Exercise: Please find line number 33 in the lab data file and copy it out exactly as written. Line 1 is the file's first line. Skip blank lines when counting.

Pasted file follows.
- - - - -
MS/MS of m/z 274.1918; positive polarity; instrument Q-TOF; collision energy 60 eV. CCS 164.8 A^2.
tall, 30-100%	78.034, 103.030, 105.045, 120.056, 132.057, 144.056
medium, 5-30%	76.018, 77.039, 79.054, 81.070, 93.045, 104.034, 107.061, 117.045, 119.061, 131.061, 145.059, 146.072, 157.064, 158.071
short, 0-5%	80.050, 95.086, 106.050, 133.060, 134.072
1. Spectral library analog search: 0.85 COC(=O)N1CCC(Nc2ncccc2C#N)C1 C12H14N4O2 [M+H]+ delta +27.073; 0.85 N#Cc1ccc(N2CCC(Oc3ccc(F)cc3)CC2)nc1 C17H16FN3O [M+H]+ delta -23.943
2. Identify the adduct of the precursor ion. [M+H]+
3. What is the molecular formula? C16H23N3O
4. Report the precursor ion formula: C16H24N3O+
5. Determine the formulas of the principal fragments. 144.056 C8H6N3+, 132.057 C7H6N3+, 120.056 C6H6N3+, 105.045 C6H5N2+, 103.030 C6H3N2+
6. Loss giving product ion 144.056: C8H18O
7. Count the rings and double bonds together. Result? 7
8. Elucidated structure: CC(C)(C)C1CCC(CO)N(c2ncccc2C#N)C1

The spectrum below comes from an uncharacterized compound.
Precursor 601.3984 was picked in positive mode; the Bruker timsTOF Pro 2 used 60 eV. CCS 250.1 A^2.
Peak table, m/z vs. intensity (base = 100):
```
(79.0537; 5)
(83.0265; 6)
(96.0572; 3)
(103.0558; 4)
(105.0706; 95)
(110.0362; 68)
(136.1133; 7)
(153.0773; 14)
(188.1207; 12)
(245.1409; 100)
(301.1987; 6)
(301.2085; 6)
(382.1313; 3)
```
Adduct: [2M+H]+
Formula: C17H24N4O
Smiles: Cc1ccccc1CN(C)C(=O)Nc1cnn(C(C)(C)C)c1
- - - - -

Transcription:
Smiles: Cc1ccccc1CN(C)C(=O)Nc1cnn(C(C)(C)C)c1